University of Rome "La Sapienza", Dipartimento di Fisica, Corso di Fisica Teorico (Ruffini)

Five part notes from lectures given in 3 separate visits.

**Part I:****orthogonal coordinates on flat or constant curvature manifolds with metric, FRW geometry, simplest spacetime splittings, Gaussian normal coords, intrinsic and extrinsic curvature (January 1988)**

(icm1.pdf: 37 pages, 1.163 MEG)

contents:

- What is Cosmology? Overview
- Flat Euclidean/Lorentz geometry for N = 2
- N > 2: (pseudo-)spherical, (pesudo-)cylindrical coordinates
- Orthogonal coordinates on M
^{4}and constant curvature subspaces - Maximally symmetric spaces
- Friedmann-Robertson-Walker spacetimes
- Higher dimensions?
- Special coordinates on de Sitter spacetime
- Special coordinates on anti de Sitter spacetime
- Gaussian normal coordinates and constant curvature, Einstein curvature
- Interpretation of extrinsic curvature
- Arbitrary signature flat spaces and pseudo-orthogonal groups

Part 1 is designed to generalize the student's knowledge of the geometry of special relativity to the case of cosmological spacetimes, from the point of view of metric and coordinates, with some mention of groups of motion. Only geometries of constant curvature are considered.

The geometry of symmetry groups and its application to less symmetric spacetime geometries relevant in cosmological models in 4 or more dimensions will be developed in part 2.

**Part II:****Symmetries and Lie groups (March 1988)**

(icm2.pdf: 29 pages, 731K)

contents:

- Generating vector fields, Killing vector fields, Lie algebras, matrix groups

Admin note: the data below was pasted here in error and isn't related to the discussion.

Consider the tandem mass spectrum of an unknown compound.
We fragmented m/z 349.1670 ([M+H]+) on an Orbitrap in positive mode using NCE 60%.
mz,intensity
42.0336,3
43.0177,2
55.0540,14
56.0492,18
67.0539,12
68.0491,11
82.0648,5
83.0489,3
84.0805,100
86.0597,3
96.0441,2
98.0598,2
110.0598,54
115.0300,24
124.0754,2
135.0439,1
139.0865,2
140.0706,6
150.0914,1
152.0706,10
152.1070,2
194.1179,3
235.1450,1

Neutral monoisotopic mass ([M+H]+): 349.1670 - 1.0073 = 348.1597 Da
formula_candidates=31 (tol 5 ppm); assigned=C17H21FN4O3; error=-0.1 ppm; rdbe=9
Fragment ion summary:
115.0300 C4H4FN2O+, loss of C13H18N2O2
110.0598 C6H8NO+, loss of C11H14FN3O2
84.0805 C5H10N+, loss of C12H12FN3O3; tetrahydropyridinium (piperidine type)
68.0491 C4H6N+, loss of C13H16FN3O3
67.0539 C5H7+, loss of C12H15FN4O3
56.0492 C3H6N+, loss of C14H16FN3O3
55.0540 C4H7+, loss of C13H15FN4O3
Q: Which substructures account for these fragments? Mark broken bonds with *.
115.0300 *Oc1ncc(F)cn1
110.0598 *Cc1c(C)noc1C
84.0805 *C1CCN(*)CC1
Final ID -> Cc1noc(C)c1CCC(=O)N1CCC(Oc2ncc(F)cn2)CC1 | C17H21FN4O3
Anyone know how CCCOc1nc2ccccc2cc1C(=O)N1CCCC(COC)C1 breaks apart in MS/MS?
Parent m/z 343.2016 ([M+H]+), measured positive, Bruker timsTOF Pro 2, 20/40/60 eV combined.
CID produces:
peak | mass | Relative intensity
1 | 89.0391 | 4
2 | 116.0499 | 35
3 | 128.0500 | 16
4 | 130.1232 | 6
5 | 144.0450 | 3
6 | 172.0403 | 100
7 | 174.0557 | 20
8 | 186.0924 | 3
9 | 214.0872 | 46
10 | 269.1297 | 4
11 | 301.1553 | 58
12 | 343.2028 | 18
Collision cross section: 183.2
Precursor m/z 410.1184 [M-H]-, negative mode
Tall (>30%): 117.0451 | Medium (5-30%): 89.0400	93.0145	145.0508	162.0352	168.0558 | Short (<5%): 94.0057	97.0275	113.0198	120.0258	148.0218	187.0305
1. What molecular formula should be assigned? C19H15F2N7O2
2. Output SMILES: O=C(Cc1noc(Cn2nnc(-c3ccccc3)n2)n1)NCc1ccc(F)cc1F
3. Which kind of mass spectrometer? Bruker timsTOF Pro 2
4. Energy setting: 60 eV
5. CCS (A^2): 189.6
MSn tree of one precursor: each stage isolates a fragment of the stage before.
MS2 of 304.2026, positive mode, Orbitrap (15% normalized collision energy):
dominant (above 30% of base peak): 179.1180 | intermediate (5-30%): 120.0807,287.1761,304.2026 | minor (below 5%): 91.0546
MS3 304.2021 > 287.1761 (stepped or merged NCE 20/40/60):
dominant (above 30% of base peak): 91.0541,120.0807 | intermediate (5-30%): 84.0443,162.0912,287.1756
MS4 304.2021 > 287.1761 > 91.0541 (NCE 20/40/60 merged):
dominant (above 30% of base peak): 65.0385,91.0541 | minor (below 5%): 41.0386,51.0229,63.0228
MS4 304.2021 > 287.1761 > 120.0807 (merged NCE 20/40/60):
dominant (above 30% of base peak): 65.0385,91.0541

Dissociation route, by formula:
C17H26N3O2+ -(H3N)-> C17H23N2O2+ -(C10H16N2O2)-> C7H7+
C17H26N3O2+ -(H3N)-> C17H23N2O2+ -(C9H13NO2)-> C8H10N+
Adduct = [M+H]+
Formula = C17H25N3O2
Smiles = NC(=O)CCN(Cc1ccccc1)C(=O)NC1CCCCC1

- Lie group actions (transformation groups), orbits, quotient spaces, homogeneous space
- Lie derivatives, invariance

Part 2 is designed to cover the topic of symmetry groups, in particular, isometry groups (groups of motions of metrics). Metrics with transitive isometry grups (all points equivalent under the actions of the group) are studied as homogeneous spaces useful as spatial sections of a spacetime or as fiber spaces in higher dimensional spacetimes or simply in ordinary gauge theories, both of which are important in current unification schemes. These applications will be covered in part 3.

**Part III: Differential geometry, classical mechanics, matrix groups, rigid body dynamics**

(icm3.pdf: 20 pages, 883K)

contents:

- Another glance at differential geometry: classical mechanics and phase spaces
- Additional useful facts about matrix groups: canonical parametrizations, invariant field computation, adjoint group, SO(3,R) and SU(2)
- Rigid body dynamics

Part 3 studies in more detail the geometry of Lie groups and group invariant metrics and applications to the rigid body problem to bridge the new ideas with an elementary physics style perspective.

**Part IV: Fiber bundles, gauge groups (May 1988)**

(icm4.pdf: 20 pages, 663K)

contents:

- Loose ends from part III: active Euler angles, frame Lagrange derivatives
- What is a fiber bundle? Why bother?
- Kinds of fiber bundles, familiar examples: tensor bundles
- Local trivializations, horizontal and vertical subspaces and connections
- Structural group, sections
- Bundle of frames
- U(1) bundle and electromagnetism
- Nonabelian generalization
- Bundle metric, higher-dimensional Einstein equations, Weyl transformations
- End

Part 4 gives an impression of how fiber bundles work using the tangent and cotangent bundle examples of part 3 and a circle bundle of electromagnetism and the bundle of frames. These are then placed in the context of higher dimensional spacetimes and unified field theories.

This part was written "on the fly" without notes relying on memory so they could easily stand being rewritten someday. Maybe.

(Someday never came...)

**Part V: Anisotropic cosmological models, gravitational dynamics (May 1988)**

(icm5.pdf: 7 pages, 222K)

contents:

- Tying things together
- Anisotropic cosmological models
- Gravitational dynamics, de Witt metric
- Generalization of Kepler and rigid body dynamics
- Bye

Part 5 tries to connect up these ideas with more general ones in general relativity and cosmology.